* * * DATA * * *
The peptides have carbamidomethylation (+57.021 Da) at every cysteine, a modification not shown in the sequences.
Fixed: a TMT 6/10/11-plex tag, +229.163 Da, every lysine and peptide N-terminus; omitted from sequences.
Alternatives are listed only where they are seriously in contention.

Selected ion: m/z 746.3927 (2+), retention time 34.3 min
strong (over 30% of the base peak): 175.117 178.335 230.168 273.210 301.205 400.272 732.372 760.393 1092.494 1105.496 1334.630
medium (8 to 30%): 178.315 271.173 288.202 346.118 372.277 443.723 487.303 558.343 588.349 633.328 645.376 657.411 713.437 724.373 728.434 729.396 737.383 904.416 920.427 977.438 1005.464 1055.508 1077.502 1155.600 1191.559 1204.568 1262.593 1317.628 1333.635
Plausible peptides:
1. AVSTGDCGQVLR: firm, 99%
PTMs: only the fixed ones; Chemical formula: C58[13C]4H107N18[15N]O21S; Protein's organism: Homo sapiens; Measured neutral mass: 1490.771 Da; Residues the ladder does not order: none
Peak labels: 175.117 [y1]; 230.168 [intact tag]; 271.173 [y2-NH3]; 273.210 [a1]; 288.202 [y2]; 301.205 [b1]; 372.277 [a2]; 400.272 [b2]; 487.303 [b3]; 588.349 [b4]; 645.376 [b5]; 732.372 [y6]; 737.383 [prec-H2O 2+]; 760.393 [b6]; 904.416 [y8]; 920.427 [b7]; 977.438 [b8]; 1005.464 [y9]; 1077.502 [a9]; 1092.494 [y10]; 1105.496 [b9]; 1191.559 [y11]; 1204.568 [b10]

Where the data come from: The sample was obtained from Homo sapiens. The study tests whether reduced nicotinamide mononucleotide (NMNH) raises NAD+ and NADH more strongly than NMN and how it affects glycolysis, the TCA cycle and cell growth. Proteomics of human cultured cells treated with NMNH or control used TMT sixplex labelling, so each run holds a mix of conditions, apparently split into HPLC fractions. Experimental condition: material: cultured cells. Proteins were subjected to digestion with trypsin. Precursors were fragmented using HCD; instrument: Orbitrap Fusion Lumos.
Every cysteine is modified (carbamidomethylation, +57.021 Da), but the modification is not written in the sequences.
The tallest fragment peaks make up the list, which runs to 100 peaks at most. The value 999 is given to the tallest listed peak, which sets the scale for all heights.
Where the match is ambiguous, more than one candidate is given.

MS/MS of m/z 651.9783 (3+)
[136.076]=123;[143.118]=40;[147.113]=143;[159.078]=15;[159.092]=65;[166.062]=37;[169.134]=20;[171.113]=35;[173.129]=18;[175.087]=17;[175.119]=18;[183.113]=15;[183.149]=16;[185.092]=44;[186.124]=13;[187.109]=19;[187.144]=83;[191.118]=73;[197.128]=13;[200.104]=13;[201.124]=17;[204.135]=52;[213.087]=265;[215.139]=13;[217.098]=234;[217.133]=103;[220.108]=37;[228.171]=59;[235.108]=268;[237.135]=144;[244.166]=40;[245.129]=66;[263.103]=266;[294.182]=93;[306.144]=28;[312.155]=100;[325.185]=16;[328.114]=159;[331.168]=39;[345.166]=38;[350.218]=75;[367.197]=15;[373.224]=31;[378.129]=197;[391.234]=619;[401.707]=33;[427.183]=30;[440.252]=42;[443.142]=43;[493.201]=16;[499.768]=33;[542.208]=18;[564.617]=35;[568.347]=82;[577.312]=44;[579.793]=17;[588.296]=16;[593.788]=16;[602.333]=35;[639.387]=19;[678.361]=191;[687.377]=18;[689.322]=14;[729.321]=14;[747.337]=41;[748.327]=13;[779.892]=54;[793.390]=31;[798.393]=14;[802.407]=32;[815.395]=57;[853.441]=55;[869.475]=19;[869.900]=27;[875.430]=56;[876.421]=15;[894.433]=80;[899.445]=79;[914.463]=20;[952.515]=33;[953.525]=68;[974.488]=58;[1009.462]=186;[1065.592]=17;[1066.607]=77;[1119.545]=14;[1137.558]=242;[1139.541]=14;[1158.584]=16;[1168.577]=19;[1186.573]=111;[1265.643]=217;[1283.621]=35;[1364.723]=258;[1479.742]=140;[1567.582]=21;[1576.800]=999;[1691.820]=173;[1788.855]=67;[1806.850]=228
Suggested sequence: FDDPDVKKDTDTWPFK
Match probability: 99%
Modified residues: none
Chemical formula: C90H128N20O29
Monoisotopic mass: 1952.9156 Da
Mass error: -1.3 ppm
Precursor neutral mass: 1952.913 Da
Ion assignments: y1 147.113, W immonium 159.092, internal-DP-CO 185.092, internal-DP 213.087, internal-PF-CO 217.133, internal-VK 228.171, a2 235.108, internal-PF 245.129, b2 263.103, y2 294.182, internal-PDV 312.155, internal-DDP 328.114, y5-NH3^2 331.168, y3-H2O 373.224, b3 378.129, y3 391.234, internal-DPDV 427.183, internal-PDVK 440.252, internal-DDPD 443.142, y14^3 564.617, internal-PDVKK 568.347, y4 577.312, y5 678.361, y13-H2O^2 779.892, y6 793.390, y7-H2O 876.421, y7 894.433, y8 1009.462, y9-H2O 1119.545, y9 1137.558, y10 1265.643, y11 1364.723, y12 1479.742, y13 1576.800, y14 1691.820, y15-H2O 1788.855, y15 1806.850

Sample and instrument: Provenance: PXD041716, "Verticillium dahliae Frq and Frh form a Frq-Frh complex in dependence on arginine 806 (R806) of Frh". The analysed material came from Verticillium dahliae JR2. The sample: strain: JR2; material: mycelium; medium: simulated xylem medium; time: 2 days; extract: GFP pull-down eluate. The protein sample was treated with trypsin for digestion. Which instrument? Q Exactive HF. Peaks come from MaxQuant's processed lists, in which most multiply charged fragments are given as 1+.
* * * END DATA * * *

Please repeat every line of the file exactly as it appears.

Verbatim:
The peptides have carbamidomethylation (+57.021 Da) at every cysteine, a modification not shown in the sequences.
Fixed: a TMT 6/10/11-plex tag, +229.163 Da, every lysine and peptide N-terminus; omitted from sequences.
Alternatives are listed only where they are seriously in contention.

Selected ion: m/z 746.3927 (2+), retention time 34.3 min
strong (over 30% of the base peak): 175.117 178.335 230.168 273.210 301.205 400.272 732.372 760.393 1092.494 1105.496 1334.630
medium (8 to 30%): 178.315 271.173 288.202 346.118 372.277 443.723 487.303 558.343 588.349 633.328 645.376 657.411 713.437 724.373 728.434 729.396 737.383 904.416 920.427 977.438 1005.464 1055.508 1077.502 1155.600 1191.559 1204.568 1262.593 1317.628 1333.635
Plausible peptides:
1. AVSTGDCGQVLR: firm, 99%
PTMs: only the fixed ones; Chemical formula: C58[13C]4H107N18[15N]O21S; Protein's organism: Homo sapiens; Measured neutral mass: 1490.771 Da; Residues the ladder does not order: none
Peak labels: 175.117 [y1]; 230.168 [intact tag]; 271.173 [y2-NH3]; 273.210 [a1]; 288.202 [y2]; 301.205 [b1]; 372.277 [a2]; 400.272 [b2]; 487.303 [b3]; 588.349 [b4]; 645.376 [b5]; 732.372 [y6]; 737.383 [prec-H2O 2+]; 760.393 [b6]; 904.416 [y8]; 920.427 [b7]; 977.438 [b8]; 1005.464 [y9]; 1077.502 [a9]; 1092.494 [y10]; 1105.496 [b9]; 1191.559 [y11]; 1204.568 [b10]

Where the data come from: The sample was obtained from Homo sapiens. The study tests whether reduced nicotinamide mononucleotide (NMNH) raises NAD+ and NADH more strongly than NMN and how it affects glycolysis, the TCA cycle and cell growth. Proteomics of human cultured cells treated with NMNH or control used TMT sixplex labelling, so each run holds a mix of conditions, apparently split into HPLC fractions. Experimental condition: material: cultured cells. Proteins were subjected to digestion with trypsin. Precursors were fragmented using HCD; instrument: Orbitrap Fusion Lumos.
Every cysteine is modified (carbamidomethylation, +57.021 Da), but the modification is not written in the sequences.
The tallest fragment peaks make up the list, which runs to 100 peaks at most. The value 999 is given to the tallest listed peak, which sets the scale for all heights.
Where the match is ambiguous, more than one candidate is given.

MS/MS of m/z 651.9783 (3+)
[136.076]=123;[143.118]=40;[147.113]=143;[159.078]=15;[159.092]=65;[166.062]=37;[169.134]=20;[171.113]=35;[173.129]=18;[175.087]=17;[175.119]=18;[183.113]=15;[183.149]=16;[185.092]=44;[186.124]=13;[187.109]=19;[187.144]=83;[191.118]=73;[197.128]=13;[200.104]=13;[201.124]=17;[204.135]=52;[213.087]=265;[215.139]=13;[217.098]=234;[217.133]=103;[220.108]=37;[228.171]=59;[235.108]=268;[237.135]=144;[244.166]=40;[245.129]=66;[263.103]=266;[294.182]=93;[306.144]=28;[312.155]=100;[325.185]=16;[328.114]=159;[331.168]=39;[345.166]=38;[350.218]=75;[367.197]=15;[373.224]=31;[378.129]=197;[391.234]=619;[401.707]=33;[427.183]=30;[440.252]=42;[443.142]=43;[493.201]=16;[499.768]=33;[542.208]=18;[564.617]=35;[568.347]=82;[577.312]=44;[579.793]=17;[588.296]=16;[593.788]=16;[602.333]=35;[639.387]=19;[678.361]=191;[687.377]=18;[689.322]=14;[729.321]=14;[747.337]=41;[748.327]=13;[779.892]=54;[793.390]=31;[798.393]=14;[802.407]=32;[815.395]=57;[853.441]=55;[869.475]=19;[869.900]=27;[875.430]=56;[876.421]=15;[894.433]=80;[899.445]=79;[914.463]=20;[952.515]=33;[953.525]=68;[974.488]=58;[1009.462]=186;[1065.592]=17;[1066.607]=77;[1119.545]=14;[1137.558]=242;[1139.541]=14;[1158.584]=16;[1168.577]=19;[1186.573]=111;[1265.643]=217;[1283.621]=35;[1364.723]=258;[1479.742]=140;[1567.582]=21;[1576.800]=999;[1691.820]=173;[1788.855]=67;[1806.850]=228
Suggested sequence: FDDPDVKKDTDTWPFK
Match probability: 99%
Modified residues: none
Chemical formula: C90H128N20O29
Monoisotopic mass: 1952.9156 Da
Mass error: -1.3 ppm
Precursor neutral mass: 1952.913 Da
Ion assignments: y1 147.113, W immonium 159.092, internal-DP-CO 185.092, internal-DP 213.087, internal-PF-CO 217.133, internal-VK 228.171, a2 235.108, internal-PF 245.129, b2 263.103, y2 294.182, internal-PDV 312.155, internal-DDP 328.114, y5-NH3^2 331.168, y3-H2O 373.224, b3 378.129, y3 391.234, internal-DPDV 427.183, internal-PDVK 440.252, internal-DDPD 443.142, y14^3 564.617, internal-PDVKK 568.347, y4 577.312, y5 678.361, y13-H2O^2 779.892, y6 793.390, y7-H2O 876.421, y7 894.433, y8 1009.462, y9-H2O 1119.545, y9 1137.558, y10 1265.643, y11 1364.723, y12 1479.742, y13 1576.800, y14 1691.820, y15-H2O 1788.855, y15 1806.850

Sample and instrument: Provenance: PXD041716, "Verticillium dahliae Frq and Frh form a Frq-Frh complex in dependence on arginine 806 (R806) of Frh". The analysed material came from Verticillium dahliae JR2. The sample: strain: JR2; material: mycelium; medium: simulated xylem medium; time: 2 days; extract: GFP pull-down eluate. The protein sample was treated with trypsin for digestion. Which instrument? Q Exactive HF. Peaks come from MaxQuant's processed lists, in which most multiply charged fragments are given as 1+.